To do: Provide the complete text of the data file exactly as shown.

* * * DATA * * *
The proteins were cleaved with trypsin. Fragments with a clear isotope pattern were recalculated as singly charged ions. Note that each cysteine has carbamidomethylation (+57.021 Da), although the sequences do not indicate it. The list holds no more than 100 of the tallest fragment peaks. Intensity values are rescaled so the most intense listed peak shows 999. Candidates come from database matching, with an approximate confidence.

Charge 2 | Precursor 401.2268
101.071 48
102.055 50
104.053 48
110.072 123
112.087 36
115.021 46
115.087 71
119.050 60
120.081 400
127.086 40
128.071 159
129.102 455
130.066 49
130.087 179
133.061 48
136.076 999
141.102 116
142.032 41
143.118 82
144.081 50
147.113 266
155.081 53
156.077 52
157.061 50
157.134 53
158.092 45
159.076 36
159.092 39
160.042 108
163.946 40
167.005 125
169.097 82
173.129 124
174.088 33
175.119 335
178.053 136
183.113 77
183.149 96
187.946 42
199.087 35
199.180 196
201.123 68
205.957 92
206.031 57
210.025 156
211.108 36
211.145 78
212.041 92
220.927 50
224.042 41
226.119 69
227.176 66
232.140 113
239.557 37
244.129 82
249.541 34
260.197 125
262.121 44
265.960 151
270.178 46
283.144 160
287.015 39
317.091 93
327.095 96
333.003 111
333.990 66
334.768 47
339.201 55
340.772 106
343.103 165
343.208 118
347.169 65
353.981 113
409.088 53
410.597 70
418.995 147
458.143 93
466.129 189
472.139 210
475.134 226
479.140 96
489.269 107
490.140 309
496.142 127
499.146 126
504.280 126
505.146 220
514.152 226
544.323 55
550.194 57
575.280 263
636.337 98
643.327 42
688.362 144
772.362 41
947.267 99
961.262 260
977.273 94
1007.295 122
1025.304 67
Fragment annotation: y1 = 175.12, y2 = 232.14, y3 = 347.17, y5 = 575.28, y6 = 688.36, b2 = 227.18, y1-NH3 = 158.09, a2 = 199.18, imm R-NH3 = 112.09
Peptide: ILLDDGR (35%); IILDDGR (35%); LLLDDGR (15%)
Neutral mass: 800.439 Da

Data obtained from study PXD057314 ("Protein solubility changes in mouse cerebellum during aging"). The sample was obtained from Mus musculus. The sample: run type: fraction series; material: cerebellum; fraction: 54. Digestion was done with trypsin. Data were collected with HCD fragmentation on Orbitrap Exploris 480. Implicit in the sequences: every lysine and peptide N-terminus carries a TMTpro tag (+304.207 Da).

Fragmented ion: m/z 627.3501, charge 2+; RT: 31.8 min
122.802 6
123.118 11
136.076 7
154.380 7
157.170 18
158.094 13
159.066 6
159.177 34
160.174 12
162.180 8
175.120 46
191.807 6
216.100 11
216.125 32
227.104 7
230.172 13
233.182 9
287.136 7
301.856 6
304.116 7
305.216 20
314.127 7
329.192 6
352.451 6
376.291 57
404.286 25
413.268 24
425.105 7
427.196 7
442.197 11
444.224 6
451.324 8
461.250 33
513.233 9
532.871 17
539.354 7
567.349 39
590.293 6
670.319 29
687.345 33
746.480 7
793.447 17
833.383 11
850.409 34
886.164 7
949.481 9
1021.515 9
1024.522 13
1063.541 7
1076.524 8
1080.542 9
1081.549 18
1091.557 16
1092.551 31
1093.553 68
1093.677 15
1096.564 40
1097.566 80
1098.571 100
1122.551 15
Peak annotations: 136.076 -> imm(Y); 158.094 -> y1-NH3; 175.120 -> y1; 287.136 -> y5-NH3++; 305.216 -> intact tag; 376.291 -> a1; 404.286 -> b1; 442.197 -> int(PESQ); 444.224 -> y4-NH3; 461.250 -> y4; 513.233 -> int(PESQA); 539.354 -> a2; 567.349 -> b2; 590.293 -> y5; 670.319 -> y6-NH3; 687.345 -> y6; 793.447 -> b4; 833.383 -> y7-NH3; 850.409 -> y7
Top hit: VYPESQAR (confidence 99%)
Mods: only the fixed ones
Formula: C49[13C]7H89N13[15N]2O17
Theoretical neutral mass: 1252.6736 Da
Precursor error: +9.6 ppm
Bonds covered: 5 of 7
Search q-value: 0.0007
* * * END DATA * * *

The proteins were cleaved with trypsin. Fragments with a clear isotope pattern were recalculated as singly charged ions. Note that each cysteine has carbamidomethylation (+57.021 Da), although the sequences do not indicate it. The list holds no more than 100 of the tallest fragment peaks. Intensity values are rescaled so the most intense listed peak shows 999. Candidates come from database matching, with an approximate confidence.

Charge 2 | Precursor 401.2268
101.071 48
102.055 50
104.053 48
110.072 123
112.087 36
115.021 46
115.087 71
119.050 60
120.081 400
127.086 40
128.071 159
129.102 455
130.066 49
130.087 179
133.061 48
136.076 999
141.102 116
142.032 41
143.118 82
144.081 50
147.113 266
155.081 53
156.077 52
157.061 50
157.134 53
158.092 45
159.076 36
159.092 39
160.042 108
163.946 40
167.005 125
169.097 82
173.129 124
174.088 33
175.119 335
178.053 136
183.113 77
183.149 96
187.946 42
199.087 35
199.180 196
201.123 68
205.957 92
206.031 57
210.025 156
211.108 36
211.145 78
212.041 92
220.927 50
224.042 41
226.119 69
227.176 66
232.140 113
239.557 37
244.129 82
249.541 34
260.197 125
262.121 44
265.960 151
270.178 46
283.144 160
287.015 39
317.091 93
327.095 96
333.003 111
333.990 66
334.768 47
339.201 55
340.772 106
343.103 165
343.208 118
347.169 65
353.981 113
409.088 53
410.597 70
418.995 147
458.143 93
466.129 189
472.139 210
475.134 226
479.140 96
489.269 107
490.140 309
496.142 127
499.146 126
504.280 126
505.146 220
514.152 226
544.323 55
550.194 57
575.280 263
636.337 98
643.327 42
688.362 144
772.362 41
947.267 99
961.262 260
977.273 94
1007.295 122
1025.304 67
Fragment annotation: y1 = 175.12, y2 = 232.14, y3 = 347.17, y5 = 575.28, y6 = 688.36, b2 = 227.18, y1-NH3 = 158.09, a2 = 199.18, imm R-NH3 = 112.09
Peptide: ILLDDGR (35%); IILDDGR (35%); LLLDDGR (15%)
Neutral mass: 800.439 Da

Data obtained from study PXD057314 ("Protein solubility changes in mouse cerebellum during aging"). The sample was obtained from Mus musculus. The sample: run type: fraction series; material: cerebellum; fraction: 54. Digestion was done with trypsin. Data were collected with HCD fragmentation on Orbitrap Exploris 480. Implicit in the sequences: every lysine and peptide N-terminus carries a TMTpro tag (+304.207 Da).

Fragmented ion: m/z 627.3501, charge 2+; RT: 31.8 min
122.802 6
123.118 11
136.076 7
154.380 7
157.170 18
158.094 13
159.066 6
159.177 34
160.174 12
162.180 8
175.120 46
191.807 6
216.100 11
216.125 32
227.104 7
230.172 13
233.182 9
287.136 7
301.856 6
304.116 7
305.216 20
314.127 7
329.192 6
352.451 6
376.291 57
404.286 25
413.268 24
425.105 7
427.196 7
442.197 11
444.224 6
451.324 8
461.250 33
513.233 9
532.871 17
539.354 7
567.349 39
590.293 6
670.319 29
687.345 33
746.480 7
793.447 17
833.383 11
850.409 34
886.164 7
949.481 9
1021.515 9
1024.522 13
1063.541 7
1076.524 8
1080.542 9
1081.549 18
1091.557 16
1092.551 31
1093.553 68
1093.677 15
1096.564 40
1097.566 80
1098.571 100
1122.551 15
Peak annotations: 136.076 -> imm(Y); 158.094 -> y1-NH3; 175.120 -> y1; 287.136 -> y5-NH3++; 305.216 -> intact tag; 376.291 -> a1; 404.286 -> b1; 442.197 -> int(PESQ); 444.224 -> y4-NH3; 461.250 -> y4; 513.233 -> int(PESQA); 539.354 -> a2; 567.349 -> b2; 590.293 -> y5; 670.319 -> y6-NH3; 687.345 -> y6; 793.447 -> b4; 833.383 -> y7-NH3; 850.409 -> y7
Top hit: VYPESQAR (confidence 99%)
Mods: only the fixed ones
Formula: C49[13C]7H89N13[15N]2O17
Theoretical neutral mass: 1252.6736 Da
Precursor error: +9.6 ppm
Bonds covered: 5 of 7
Search q-value: 0.0007